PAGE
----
What are flexible solar panels used for?
Individual panel prices
Prices of DIY kits
Installed system prices
Flexible solar panels are exactly what they sound like - solar panels that are pliable and portable. With their lightweight design and easy installation process, they can be used for several applications that you may not be aware of.
That’s why we’re going to take an in-depth look at what you can use flexible solar panels for and where they’re more appropriate than traditional solar panels. Along the way, we’ll also take a look at some of the top flexible solar panels available.
Unlike their rigid counterparts, flexible solar panels can be easily moved for different uses.
Flexible solar panels work just like your traditional rigid solar panels and many are made with the same type of photovoltaic silicon solar cells. However, flexible solar panels are made with solar cells that are over 300 times thinner than those used in traditional solar panels, allowing them to be extremely lightweight and more flexible.
Unlike traditional solar panels, a flexible panel's surface isn't covered by a protective glass or metal. Instead, it's covered by a polymer known as ETFE, which can bend easily. This keeps the panel as thin and light as possible and allows the cells to remain malleable.
But, increasing the flexibility does come at a cost. It's that very same design that makes flexible solar panels less efficient and less durable than conventional solar panels.
With their unique attributes, flexible solar panels have a variety of different uses. Here are just some of the main uses of flexible panels and the advantages they provide.
Flexible solar panels can be easily installed on your RV or camper and can allow you to run your lights and other appliances using solar energy. You’ll also be able to recharge your batteries with solar during the day so that they are ready to be used at night.
Using renewable energy to charge your batteries will allow you to roam more freely when on the road, as you won’t have to frantically search for places to hook up your RV.
Learn more: 5 best RV solar panels and buyer's guide
Boats require a lot of energy to keep things like navigation lights, radio systems, and autopilot functions running. Flexible solar panels can not only provide you with the energy that your boat needs, but they can also keep your boat’s battery charged.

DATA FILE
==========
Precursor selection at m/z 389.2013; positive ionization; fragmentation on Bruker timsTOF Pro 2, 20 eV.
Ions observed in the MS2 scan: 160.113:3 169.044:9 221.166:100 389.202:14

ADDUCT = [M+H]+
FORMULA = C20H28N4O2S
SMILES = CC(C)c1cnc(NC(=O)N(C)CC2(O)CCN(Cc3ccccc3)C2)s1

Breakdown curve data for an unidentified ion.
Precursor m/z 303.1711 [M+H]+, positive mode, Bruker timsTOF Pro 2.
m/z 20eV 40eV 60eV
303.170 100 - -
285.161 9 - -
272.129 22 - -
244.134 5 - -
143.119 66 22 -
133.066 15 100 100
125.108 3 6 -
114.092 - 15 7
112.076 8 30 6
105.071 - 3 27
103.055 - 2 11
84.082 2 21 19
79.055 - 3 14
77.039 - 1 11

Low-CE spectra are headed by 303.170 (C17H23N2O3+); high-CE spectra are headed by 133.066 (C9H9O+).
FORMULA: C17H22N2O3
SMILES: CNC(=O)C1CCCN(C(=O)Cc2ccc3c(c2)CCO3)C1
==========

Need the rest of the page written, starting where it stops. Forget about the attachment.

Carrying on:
Flexible solar panels can be used on smaller boats such as sailboats to help keep the battery fully charged, or for large boats to reduce the need to use the engine.
Due to their adaptability and lightweight design, flexible solar panels can be installed on unutilized areas of your boat to generate solar power.
If you’re worried about your phone or any other of your appliances running out of charge during a camping trip or long hike, a flexible solar panel can solve that problem. You’ll need to attach the flexible solar panel to your backpack or tent and use the power it generates to charge your electronics.
You can also use the panel to charge a portable solar battery, to ensure that you never run out of charge during the night.
Flexible panels range in price, depending on the brand, size, and wattage. Generally, you can expect to spend as little as $100 for a lower-quality panel, with a cap for a higher-quality module at around $500.
A high-quality flexible panel will cost you about $200. We listed a few options below that offer dependable (and affordable) portable power.
If you’re searching for the best flexible solar panel, you’ll find there are many potential options for you to choose from. So, to make your job a little bit easier, we’ve listed our top 3 flexible solar panels.
Not only do these solar panels stand out from the crowd in terms of their performance and warranties, but they’re also from well-known and trusted solar panel providers.
While you can purchase flexible solar panels on Amazon, we recommend buying them straight from the brand’s website so that you can ensure you will get the warranty and customer service straight from the company.
Image source: Renogy
The Renogy 100-watt flexible solar panel is both durable, affordable, and high-quality. Weighing a mere 4.2 pounds and only a tenth of an inch tall, this panel works great for your RV, camper, or motorhome.
The 100-watt, 12-volt panel can withstand harsh environments and can easily be installed with adhesives or screwed into a roof if necessary.
Renogy offers a competitive 25-year performance warranty, where the panel will operate at 95% of its rated output after 5 years, 90% at 10 years, and 80% at year 25. However, the material and workmanship warranty is only 5 years, due to the high-stress situations that flexible panels endure.
Image source: Renogy
This 175-watt 12-volt flexible solar panel is Renogy’s more expensive and more efficient model. This panel also offers a flex of up to 240 degrees, which provides you with more possibilities of where it can be installed.
Even with a higher efficiency rating of 17.3%, this flexible solar panel is still extremely lightweight. At 6.2 pounds, this panel weighs 70% less than the rigid alternative and won’t pose a problem for your RV.